Economics of Corruption

Corruption has been maligned by everyone as if it is something bad and has to be condemned and removed from society forever. Transparency International defines corruption as,

We define corruption as the abuse of entrusted power for private gain.

Corruption erodes trust, weakens democracy, hampers economic development and further exacerbates inequality, poverty, social division and the environmental crisis.

They also discuss three different forms of corruption,

  1. public servants demanding or taking money or favors in exchange for services,
  2. politicians misusing public money or granting public jobs or contracts to their sponsors, friends, and families,
  3. corporations bribing officials to get lucrative deals

Although corruption per se is bad and it must be eliminated from society, doing that requires a sound understanding of causes of corruption. This is important because without removing the cause of corruption, if we try to eliminate corruption – which is a mere symptom of the underlying problem – then instead of making life easy for people we will make it difficult or even impossible. We must understand that corruption is the vent through which market, and with it people, breathe life. Corruption is a life saving mechanism when government is big and tyrannical. To understand this let’s imagine two alternative scenarios.

Scenario 1: Society without a tyrannical government

Suppose society A is a society where there is no tyrannical government. Government is very small and uniustrustive. It doesn’t wield any control or regulation over the society or its economy. People are free to interact with each other in the market and outside the market. Free market is the norm. In such a free market economy consumers will buy whatever they want to at the market price and producers will produce and make available those goods which consumers are demanding. No trade is illegal in such a society, and no trade needs to go underground in such a society. This is because there is no government burden which people need to avoid. There are no public servants so no one is demanding bribes or taking money for favors. People will only take their activities to an underground economy because they’ll want to avoid or by-pass government controls and regulations, which are very costly for them.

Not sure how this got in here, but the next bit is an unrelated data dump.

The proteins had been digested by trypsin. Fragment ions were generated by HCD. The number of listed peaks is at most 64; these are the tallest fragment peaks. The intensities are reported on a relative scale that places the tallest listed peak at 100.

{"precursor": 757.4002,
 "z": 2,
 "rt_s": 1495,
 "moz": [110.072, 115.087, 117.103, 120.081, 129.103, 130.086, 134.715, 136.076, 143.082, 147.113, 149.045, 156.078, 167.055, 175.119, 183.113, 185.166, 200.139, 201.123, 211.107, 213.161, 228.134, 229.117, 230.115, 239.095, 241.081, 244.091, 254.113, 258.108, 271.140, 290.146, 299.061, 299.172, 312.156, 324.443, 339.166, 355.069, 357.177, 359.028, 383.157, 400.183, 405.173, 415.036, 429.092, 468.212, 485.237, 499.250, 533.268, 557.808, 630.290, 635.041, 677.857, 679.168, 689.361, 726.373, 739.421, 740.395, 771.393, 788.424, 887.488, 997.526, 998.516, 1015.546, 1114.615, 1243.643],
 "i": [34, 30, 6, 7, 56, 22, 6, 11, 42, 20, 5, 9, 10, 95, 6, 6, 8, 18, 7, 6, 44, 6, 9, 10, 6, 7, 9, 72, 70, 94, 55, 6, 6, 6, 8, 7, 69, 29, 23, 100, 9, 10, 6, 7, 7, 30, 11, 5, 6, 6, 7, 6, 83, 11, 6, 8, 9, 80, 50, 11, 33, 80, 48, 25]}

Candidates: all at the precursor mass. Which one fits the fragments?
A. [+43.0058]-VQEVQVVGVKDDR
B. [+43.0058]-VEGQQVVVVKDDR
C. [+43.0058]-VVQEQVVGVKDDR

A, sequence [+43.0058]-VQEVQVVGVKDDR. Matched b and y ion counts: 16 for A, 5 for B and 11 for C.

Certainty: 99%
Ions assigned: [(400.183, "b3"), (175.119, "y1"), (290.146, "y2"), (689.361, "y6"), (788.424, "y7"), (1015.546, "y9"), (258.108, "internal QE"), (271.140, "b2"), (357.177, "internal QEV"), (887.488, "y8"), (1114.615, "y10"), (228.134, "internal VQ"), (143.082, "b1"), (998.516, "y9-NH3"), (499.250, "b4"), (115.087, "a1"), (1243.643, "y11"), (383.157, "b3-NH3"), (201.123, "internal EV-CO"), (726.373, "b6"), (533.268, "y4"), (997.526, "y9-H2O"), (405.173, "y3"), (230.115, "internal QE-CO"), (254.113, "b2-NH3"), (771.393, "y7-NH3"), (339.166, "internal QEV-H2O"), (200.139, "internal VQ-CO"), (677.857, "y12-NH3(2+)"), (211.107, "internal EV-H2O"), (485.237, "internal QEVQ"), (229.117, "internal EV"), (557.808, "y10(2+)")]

Scenario 2: Society with a tyrannical government

Now imagine society B where the government is big and tyrannical with all kinds of controls and regulations over the lives of ordinary citizens. For one or the other excuse, like public goods or externality etc., politicians and bureaucrats have banned or controlled the society and economy at large. Buying and selling in the market is not free. In such a society individual buyers and sellers are compelled to take their activities underground e.g., if the government has banned the use of alcohol then selling of alcohol will take place in the black market at higher prices; higher prices because the government ban has reduced the supply of alcohol. Consumers want to consume booze so sellers will provide it. The reason why government has banned consumption of alcohol has nothing to do with changing the habits of people or health reasons. Public health is a myth. As we have seen time and again, the areas where an alcohol or drug ban is implemented, that is the place where the most alcohol, or drug, is being consumed under the aegis of the government itself. Governments get money from bootleggers and other mafias who now enter illegal trade. We know most of the time the best quality booze in a prohibition area can be obtained from the policeman only! This is the reason why politicians, police, and mafia are the three groups who most oppose lifting alcohol prohibition because that will take away one avenue of their income. Also, where prior political and bureaucratic permission is needed to start any business, i.e., licenses, businessmen will be forced to pay bribes to state officials just to obtain the license to start his trade or he will be encouraged to give kickbacks to state officials to stop his competitors from entering the market.

In all these cases corruption is an end result of having a tyrannical government; of having politicians and bureaucrats ruling our lives in the name of “democracy”. It becomes necessary because of the presence of the state and its interventions in the free market enterprise system.

This implies that if anyone is interested in ending corruption from their society and economy then they should unequivocally demand removal of the state and its interventions into said society and economy. Free market capitalism is the solution for corruption. As Prof Rothbard said,

… given the unfortunate and unjust laws prohibiting, regulating, and taxing certain activities, corruption is highly beneficial to society. … Corruption greases the wheels of trade. The solution, then, is not to deplore corruption and redouble enforcement against it, but to abolish the crippling policies and laws of government that make corruption necessary. (P. 107 Rothbard A to Z).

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